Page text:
Meditation improves brain connectivity, which is the brain’s ability to talk to itself and regulate. When the brain is regulated, one can pay attention, think, and take action. In the case of PTSD, the brain is in a fear-activated, survival mode state, which means doing even simple tasks can be challenging. 

We know through research that in as little as 40 days, if you do ten or more minutes of meditation daily, you can make lasting changes to your brain! 

Mediating can be as easy as tuning in to Spotify or YouTube for numerous guided meditations. Some are made for specific purposes: to relax, comfort, assure, affirm, and encourage. 

#6 EFT Tapping

EFT (Emotional Freedom Technique) is a 5-minute stress relief technique that can come in handy during stressful periods or trauma activations.

EFT tapping borrows principles from the 5,000-year-old Traditional Chinese medicine that balances yin and yang (light and darkness) in the human body for self-healing. The meridians in EFT Tapping are the same as the Chinese acupressure points and work to regulate all the systems in the brain and body. 

EFT tapping is a marriage of time-tested self-healing techniques and modern psychology. This simple method entails tapping along the meridians while reciting statements that disarm negative thought patterns and beliefs.

Using your fingertips, you can tap your face, head, and neck while relaxing and focusing on addressing a specific discomfort to reduce stress and anxiety.

Clinical trials worldwide report EFT tapping can lower depressive symptoms by 41%. EFT treats various conditions, including trauma, pain, and anxiety.

Tapping relaxes the body, and the words of acceptance and affirmation promote self-assurance and shift one’s focus from denial and tension to clarity and self-healing. 

To lower feelings of stress and anxiety, learn how to do EFT Tapping.

#7 Essential Oils

Essential oils complement any PTSD treatment plan. Natural scents exude nature's healing energy and reduce our stress levels, replacing worries with comfort and relaxation.

Essential oils can be defused, taken with food, or applied to the skin with carrier oils such as coconut oil.

The scent of essential oils stimulates the olfactory system, the part of the brain that is connected with our sense of smell. 

Essential oil molecules enter the nose and mouth, pass through the lungs, and reach the brain and other parts of the body — carrying soothing sensations that evoke feelings of security.

Complementary Treatments

Complementary Therapies

The following complementary therapies go well with clinical therapies such as Neurofeedback and PEMF and support one's healing process:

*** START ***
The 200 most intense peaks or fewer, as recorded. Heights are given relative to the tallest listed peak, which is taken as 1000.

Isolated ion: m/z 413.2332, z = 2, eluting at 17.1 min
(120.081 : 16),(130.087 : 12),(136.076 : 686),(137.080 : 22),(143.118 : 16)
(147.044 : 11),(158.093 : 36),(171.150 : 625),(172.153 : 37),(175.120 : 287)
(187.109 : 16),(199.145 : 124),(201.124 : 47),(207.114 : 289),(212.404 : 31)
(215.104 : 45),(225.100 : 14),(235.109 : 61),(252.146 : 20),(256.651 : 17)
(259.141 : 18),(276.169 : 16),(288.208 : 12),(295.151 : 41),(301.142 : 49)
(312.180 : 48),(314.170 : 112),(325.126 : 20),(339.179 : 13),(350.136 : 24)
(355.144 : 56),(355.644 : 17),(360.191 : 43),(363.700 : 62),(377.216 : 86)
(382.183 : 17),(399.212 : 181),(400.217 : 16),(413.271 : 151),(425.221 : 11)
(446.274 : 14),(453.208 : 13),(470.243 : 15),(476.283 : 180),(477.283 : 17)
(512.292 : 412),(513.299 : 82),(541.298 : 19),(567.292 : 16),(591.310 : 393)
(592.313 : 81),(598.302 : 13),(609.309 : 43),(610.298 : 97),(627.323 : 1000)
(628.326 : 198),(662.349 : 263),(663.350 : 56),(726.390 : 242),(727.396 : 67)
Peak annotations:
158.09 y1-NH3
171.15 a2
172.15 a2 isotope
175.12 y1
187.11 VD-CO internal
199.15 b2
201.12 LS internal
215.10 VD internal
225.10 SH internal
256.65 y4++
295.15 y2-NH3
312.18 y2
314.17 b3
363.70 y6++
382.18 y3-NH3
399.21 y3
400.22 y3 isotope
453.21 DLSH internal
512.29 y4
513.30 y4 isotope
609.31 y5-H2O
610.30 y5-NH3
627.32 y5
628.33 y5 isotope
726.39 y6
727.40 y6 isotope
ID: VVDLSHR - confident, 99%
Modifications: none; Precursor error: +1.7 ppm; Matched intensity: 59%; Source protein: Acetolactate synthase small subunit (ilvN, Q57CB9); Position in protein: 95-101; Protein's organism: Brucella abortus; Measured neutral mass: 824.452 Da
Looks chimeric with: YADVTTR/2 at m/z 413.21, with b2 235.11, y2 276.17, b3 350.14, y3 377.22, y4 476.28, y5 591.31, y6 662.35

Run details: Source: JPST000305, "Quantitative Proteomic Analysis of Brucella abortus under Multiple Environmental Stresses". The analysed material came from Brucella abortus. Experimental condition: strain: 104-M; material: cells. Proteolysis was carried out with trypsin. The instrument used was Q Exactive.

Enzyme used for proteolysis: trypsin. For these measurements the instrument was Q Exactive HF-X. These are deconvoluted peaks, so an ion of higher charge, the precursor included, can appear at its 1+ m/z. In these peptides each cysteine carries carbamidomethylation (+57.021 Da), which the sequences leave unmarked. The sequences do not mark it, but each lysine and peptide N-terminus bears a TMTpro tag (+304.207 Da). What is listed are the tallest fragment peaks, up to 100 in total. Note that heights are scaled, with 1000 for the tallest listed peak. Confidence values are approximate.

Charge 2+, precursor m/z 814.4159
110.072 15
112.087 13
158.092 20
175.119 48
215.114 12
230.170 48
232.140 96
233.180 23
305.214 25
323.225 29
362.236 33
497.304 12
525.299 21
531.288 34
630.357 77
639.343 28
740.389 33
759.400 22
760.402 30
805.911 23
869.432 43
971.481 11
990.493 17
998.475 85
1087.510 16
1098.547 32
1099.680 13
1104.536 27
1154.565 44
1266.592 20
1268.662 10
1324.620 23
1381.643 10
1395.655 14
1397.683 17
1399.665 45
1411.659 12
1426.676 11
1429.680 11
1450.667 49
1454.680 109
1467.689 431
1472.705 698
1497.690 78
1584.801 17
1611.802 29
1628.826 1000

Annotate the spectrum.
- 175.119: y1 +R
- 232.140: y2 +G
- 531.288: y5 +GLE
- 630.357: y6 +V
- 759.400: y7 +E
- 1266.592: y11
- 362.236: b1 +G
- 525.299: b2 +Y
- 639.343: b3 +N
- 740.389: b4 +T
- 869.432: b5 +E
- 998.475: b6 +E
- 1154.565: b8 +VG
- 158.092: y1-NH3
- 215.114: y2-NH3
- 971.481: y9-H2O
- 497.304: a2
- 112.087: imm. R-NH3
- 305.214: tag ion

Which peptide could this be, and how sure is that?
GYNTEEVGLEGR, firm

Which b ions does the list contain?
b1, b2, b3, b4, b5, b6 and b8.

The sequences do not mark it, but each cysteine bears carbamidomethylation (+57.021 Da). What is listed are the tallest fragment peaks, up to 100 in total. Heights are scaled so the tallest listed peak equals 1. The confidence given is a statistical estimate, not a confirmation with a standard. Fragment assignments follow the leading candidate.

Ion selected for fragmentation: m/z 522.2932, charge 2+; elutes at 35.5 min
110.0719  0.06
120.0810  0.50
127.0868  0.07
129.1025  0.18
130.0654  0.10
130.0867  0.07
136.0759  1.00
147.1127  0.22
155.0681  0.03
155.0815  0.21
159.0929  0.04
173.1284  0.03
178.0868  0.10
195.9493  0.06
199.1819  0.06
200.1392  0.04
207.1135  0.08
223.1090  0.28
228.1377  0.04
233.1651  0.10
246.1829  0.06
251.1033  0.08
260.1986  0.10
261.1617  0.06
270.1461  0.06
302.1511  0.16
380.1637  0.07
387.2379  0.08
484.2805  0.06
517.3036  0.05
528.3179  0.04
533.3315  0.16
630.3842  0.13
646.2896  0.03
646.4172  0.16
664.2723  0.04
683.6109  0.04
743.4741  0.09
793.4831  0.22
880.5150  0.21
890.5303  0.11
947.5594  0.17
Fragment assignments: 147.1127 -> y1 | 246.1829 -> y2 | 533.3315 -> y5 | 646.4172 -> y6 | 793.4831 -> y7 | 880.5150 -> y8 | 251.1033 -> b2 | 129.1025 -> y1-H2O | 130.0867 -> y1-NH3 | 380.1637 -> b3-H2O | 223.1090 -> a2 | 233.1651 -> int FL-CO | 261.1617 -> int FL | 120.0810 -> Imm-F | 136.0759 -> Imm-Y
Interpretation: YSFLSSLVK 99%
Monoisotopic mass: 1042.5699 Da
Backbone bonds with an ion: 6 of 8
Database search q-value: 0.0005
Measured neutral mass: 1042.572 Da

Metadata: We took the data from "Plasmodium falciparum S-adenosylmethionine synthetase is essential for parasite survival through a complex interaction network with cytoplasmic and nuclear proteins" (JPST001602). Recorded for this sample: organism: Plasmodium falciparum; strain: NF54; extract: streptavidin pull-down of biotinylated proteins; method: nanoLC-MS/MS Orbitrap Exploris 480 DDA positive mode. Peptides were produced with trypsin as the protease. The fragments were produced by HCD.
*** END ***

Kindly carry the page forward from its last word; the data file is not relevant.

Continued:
• Massage therapy
  • Aerobic exercise
  • Herbal medicines and teas
  • Tai chi
  • Use of acupuncture
  • Physical exercise

Citations:

The Tapping Solution (2022), Tapping for Depression

https://www.thetappingsolution.com/blog/research-proves-eft-effective-treatment-depression/

TMS and Brain (2021), HEALING PTSD USING THE ALPHA THETA NEUROFEEDBACK PROTOCOL

https://www.tmsbrainhealth.com/healing-ptsd-using-the-alpha-theta-neurofeedback-protocol/

Always remember… “Calm Brain, Happy Family™”

Disclaimer: This article is not intended to give health advice and it is recommended to consult with a physician before beginning any new wellness regime. 

Are you looking for SOLUTIONS for your struggling child or teen? 

Dr. Roseann and her team are all about solutions, so you are in the right place! 

There are 3 ways to work with Dr. Roseann: 

You can get her books for parents and professionals, including: It’s Gonna Be OK™: Proven Ways to Improve Your Child’s Mental Health, Teletherapy Toolkit™ and Brain Under Attack: A Resource For Parents and Caregivers of Children With PANS, PANDAS, and Autoimmune Encephalopathy.

If you are a business or organization that needs proactive guidance to support employee mental health or an organization looking for a brand representative, check out Dr. Roseann’s professional speaking page to see how we can work together. 

Dr. Roseann is a Children’s Mental Health Expert and Therapist who has been featured in/on hundreds of  media outlets including, CBS, NBC, FOX News, PIX11 NYC, The New York Times, The Washington Post,, Business Insider, USA Today, CNET, Marth Stewart, and PARENTS. FORBES called her, “A thought leader in children’s mental health.” 

She is the founder and director of The Global Institute of Children’s Mental Health and Dr. Roseann Capanna-Hodge. Dr. Roseann is a Board Certified Neurofeedback (BCN) Practitioner, a Board Member of the Northeast Region Biofeedback Society (NRBS), Certified Integrative Medicine Mental Health Provider (CMHIMP) and an Amen Clinic Certified Brain Health Coach.  She is also a member of The International Lyme Disease and Associated Disease Society (ILADS), The American Psychological Association (APA), Anxiety and Depression Association of America (ADAA) National Association of School Psychologists (NASP), International OCD Foundation (IOCDF) International Society for Neurofeedback and Research (ISNR) and The Association of Applied Psychophysiology and Biofeedback (AAPB).

© Roseann-Capanna-Hodge, LLC 2022